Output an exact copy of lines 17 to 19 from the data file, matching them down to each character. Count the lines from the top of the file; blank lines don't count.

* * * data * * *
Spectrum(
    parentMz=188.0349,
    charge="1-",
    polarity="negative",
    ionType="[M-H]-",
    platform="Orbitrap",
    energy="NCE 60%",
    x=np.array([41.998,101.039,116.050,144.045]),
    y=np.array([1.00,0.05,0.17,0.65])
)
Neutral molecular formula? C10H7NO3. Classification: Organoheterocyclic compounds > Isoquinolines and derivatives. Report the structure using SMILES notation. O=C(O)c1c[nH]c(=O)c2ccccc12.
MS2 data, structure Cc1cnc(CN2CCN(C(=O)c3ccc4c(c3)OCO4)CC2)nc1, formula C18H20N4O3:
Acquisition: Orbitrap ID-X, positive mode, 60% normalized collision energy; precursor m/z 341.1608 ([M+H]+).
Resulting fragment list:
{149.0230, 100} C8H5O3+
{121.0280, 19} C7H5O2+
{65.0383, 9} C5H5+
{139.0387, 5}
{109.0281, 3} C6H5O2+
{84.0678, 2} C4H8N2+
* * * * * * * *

{65.0383, 9} C5H5+
{139.0387, 5}
{109.0281, 3} C6H5O2+